- a comprehensive description of the solution (so that experts can judge if it is easy to scale);
- facts about the framework that is required in its current environment in order to be replicated;
- facts about prices and affordability of the solution when replicated or scaled up outside the current area.
What about the selection criteria for innovative policies?
Our main criteria are again innovation, impact and scalability. In terms of impact, it is most important that the nomination has created real improvements for persons with disabilities.
It is therefore important to know that the nominated policies:
- are well designed and implemented;
- have sufficient funding available to implement them;
- and are accessible for all people with disabilities they are targeted at, including those living in rural areas, those living in institutions, those with severe disabilities, etc.
We prefer rights-based policies, where people with disabilities have been involved in all phases of policymaking.
In order to be shortlisted, what does my nomination need to highlight and show?
As part of the selection process, experts will have a close look at whether actual work on the ground has taken place. We cannot consider purely academic research, publications, declarations, pledges, or ideas about how to solve issues. Projects that are purely advertisement or advocacy campaigns are also not considered.
Projects must be operational. If they have a planned end date (like in some grant-funded projects), there must be a clear continuation plan.
Nominations that do not respect the Articles of the UN CRPD or general human rights principles (e.g. discriminating against ethnic or other minorities because of their religion, language etc.) will be discarded.
A minimum number of facts about the size, growth and outcome/impact have to be provided.
Can former Awardees nominate the same project again?
Yes, as long as the project has not been submitted within the past three years. In effect, an Accessibility Awardee from 2022 will only be able to nominate the same project in four years’ time in 2026 again. Overall, we encourage you not to re-submit the same nomination again; instead,you could point to improvements, new products, hardware, software, or projects that you have developed and/or evolved from the initial award.
4. About the selection process
What happens after submitting a nomination?
Once #ZeroCall24 closes on the deadline of June 18, 2023, the selection process begins. It is a multi-step process that involves thousands of people worldwide - the entire Zero Project Team and many members of the global Zero Project Network:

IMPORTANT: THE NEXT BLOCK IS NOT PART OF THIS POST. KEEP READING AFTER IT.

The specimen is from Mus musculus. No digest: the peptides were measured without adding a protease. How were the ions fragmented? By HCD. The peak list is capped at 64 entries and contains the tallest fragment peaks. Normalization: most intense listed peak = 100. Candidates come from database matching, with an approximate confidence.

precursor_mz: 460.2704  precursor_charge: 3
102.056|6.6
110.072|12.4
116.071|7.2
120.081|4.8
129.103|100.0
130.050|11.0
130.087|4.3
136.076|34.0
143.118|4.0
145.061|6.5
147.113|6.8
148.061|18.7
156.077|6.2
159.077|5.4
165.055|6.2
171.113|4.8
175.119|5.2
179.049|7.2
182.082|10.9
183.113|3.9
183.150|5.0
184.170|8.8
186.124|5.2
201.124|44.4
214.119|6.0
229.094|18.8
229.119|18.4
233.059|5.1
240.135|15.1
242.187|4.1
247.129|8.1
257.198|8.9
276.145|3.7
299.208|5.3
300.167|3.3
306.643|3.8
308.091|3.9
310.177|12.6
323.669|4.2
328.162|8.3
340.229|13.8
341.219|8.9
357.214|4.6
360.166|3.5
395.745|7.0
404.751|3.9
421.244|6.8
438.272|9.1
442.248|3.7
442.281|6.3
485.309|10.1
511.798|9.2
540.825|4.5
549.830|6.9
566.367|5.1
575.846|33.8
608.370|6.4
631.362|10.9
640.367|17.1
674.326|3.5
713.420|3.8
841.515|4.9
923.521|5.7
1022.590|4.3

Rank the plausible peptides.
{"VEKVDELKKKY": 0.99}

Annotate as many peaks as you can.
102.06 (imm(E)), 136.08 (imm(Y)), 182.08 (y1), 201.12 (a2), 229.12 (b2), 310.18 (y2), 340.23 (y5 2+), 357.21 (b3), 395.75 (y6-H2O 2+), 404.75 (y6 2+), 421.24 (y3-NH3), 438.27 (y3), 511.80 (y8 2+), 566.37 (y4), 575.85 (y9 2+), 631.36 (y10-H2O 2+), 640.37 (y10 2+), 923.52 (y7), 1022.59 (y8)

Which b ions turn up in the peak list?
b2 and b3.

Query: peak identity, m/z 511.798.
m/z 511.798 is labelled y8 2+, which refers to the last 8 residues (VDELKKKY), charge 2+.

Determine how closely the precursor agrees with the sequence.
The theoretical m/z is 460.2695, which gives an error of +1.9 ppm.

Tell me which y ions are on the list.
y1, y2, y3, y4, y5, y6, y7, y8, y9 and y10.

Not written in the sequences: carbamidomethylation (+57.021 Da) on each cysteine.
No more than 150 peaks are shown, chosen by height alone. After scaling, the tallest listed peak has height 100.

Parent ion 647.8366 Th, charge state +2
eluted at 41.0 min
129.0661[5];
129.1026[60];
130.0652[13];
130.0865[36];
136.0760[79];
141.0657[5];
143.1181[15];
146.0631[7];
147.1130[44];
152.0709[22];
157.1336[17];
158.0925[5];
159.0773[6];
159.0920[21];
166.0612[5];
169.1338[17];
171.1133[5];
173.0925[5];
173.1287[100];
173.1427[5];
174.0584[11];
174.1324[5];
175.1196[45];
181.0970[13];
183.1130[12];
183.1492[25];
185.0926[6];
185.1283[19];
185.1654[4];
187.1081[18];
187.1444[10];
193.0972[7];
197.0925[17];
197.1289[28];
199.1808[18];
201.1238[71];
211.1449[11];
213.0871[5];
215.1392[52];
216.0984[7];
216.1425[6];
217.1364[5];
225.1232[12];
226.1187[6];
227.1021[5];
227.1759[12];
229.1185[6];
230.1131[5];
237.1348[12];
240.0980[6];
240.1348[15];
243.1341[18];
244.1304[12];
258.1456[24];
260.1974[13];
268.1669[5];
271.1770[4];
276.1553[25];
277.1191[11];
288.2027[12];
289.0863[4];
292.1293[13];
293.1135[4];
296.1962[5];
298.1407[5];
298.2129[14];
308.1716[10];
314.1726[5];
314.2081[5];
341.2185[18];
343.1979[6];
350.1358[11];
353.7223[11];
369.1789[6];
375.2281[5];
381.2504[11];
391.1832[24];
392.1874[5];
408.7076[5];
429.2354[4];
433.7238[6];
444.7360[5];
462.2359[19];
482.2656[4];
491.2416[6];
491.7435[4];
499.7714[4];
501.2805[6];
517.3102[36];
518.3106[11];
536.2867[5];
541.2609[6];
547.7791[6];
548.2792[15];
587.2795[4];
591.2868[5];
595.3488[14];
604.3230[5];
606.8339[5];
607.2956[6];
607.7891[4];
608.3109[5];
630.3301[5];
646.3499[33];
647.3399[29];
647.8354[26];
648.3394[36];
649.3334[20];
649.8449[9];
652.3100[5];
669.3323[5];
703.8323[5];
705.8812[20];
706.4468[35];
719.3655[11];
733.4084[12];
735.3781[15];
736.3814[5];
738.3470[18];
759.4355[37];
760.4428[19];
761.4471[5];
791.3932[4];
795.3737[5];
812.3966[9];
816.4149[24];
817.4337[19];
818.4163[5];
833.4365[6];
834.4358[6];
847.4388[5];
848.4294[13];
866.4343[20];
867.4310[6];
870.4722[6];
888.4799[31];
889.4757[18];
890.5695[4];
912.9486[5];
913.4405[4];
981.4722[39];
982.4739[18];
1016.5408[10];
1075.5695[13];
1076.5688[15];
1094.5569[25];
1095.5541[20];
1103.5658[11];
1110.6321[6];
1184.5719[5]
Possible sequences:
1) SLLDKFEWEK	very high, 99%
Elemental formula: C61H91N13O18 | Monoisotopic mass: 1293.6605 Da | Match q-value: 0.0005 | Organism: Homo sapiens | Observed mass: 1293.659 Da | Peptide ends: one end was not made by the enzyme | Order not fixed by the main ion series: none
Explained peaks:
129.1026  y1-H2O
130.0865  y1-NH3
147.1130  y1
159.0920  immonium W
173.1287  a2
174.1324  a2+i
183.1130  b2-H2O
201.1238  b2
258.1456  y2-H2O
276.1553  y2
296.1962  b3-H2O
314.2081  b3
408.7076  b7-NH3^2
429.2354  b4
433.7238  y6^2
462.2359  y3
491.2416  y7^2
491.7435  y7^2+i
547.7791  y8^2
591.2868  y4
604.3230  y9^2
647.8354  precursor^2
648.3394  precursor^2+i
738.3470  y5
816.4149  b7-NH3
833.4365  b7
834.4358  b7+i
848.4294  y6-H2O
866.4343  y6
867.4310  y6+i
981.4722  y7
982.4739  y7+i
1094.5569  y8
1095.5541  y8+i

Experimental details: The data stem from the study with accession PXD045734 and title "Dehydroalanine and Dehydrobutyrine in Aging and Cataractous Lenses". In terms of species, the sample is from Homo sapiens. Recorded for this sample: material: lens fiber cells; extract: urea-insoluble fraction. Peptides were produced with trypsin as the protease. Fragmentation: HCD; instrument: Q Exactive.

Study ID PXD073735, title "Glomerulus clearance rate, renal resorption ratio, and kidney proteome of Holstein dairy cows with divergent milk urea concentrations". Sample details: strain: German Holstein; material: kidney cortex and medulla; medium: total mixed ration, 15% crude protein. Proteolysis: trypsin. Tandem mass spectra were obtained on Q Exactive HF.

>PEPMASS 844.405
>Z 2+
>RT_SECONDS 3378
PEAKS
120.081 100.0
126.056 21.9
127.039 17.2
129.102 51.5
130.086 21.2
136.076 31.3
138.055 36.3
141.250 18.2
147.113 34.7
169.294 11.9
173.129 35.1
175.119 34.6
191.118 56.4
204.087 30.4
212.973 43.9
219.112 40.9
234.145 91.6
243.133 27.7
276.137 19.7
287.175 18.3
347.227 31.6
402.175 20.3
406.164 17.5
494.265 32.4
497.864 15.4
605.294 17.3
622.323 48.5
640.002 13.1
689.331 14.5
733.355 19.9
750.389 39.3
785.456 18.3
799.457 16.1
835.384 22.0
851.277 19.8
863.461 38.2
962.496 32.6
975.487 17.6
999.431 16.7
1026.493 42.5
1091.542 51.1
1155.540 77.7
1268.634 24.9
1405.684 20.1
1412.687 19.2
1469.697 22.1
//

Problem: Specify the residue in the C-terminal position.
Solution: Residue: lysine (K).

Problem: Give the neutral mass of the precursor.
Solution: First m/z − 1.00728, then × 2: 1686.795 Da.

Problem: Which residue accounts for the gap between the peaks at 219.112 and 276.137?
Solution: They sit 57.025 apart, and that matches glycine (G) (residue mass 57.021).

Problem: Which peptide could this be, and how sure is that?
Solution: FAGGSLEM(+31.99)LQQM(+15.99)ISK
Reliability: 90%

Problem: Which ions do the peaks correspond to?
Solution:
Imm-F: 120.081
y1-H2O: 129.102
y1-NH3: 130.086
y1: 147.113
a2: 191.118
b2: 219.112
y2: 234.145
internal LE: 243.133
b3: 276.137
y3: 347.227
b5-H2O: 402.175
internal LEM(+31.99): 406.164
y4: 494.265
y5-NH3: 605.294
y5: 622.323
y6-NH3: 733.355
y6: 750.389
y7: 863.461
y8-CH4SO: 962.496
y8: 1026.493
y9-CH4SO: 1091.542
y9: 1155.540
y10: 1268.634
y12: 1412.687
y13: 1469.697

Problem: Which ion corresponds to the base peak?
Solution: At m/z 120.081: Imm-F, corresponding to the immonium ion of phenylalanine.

Screening of nominations against formal criteria
In an initial review, the Zero Project Team and select partners identify those solutions that meet this year´s criteria (outlined above in the FAQ) and all other formal criteria. All Nominations must be innovative, impactful and scalable.
Peer-review with more than 100 experts
During the peer-review, the Zero Project Team engages with more than 100 members of the Zero Project Network, who are experts in their respective fields. It is their assessment and recommendations that inform the Zero Project Shortlist.
In August every year, the Zero Project publishes the shortlist of Innovative Practices and Policies. Shortlisted Innovations receive the Zero Project Shortlist Badge, certifying their achievement of reaching the Shortlist Stage. Moreover, all of them will receive an exclusive invitation to the annual Zero Project Conference, which is hosted at the United Nations Office in Vienna and livestreamed to the general public via YouTube.
Awardee Announcement following an extensive vote
The final step is an extensive vote to select the Zero Project Awardees among all shortlisted innovations. In the voting process, thousands of experts with and without disabilities from all around the globe are asked to give their vote on those nominations that they find most powerful.
Finally, the Zero Project Teams fact-checks all information provided by the Awardees and creates the Zero Project Factsheets.
On December 3, the International Day of Persons with Disabilities, the Zero Project Awardees are publicly announced across all communication channels.
5. About being a Zero Project Awardee
Which benefits would I receive as a Zero Project Awardees?
The Zero Project has established itself as a key global stakeholder working to implement the full spectrum of the UN CRPD. In effect, it enjoys a high standing in various international circles.
The Zero Project Award is an internationally recognized Award, handed over in the premises of the United Nations in Vienna, and Awardees can consider themselves as thematic leader in their field.
Awardees receive access to the Zero Project Network, which includes 6,000 disability experts and leaders from renowned organizations, such as the UN, governments, the business sector, international funding agencies, foundations or globally active non-government organizations.
Awarded solutions will be published in the annual Zero Project Report, as well as promoted via different communication channels.
Awardees will have the opportunity to have an active role at the Zero Project Conference (an annual event in the premises of the United Nations in Vienna) which is a unique meeting point for innovators and changemakers.
Moreover, additional opportunities present themselves for Awardees that intend to scale internationally, or to replicate their solutions.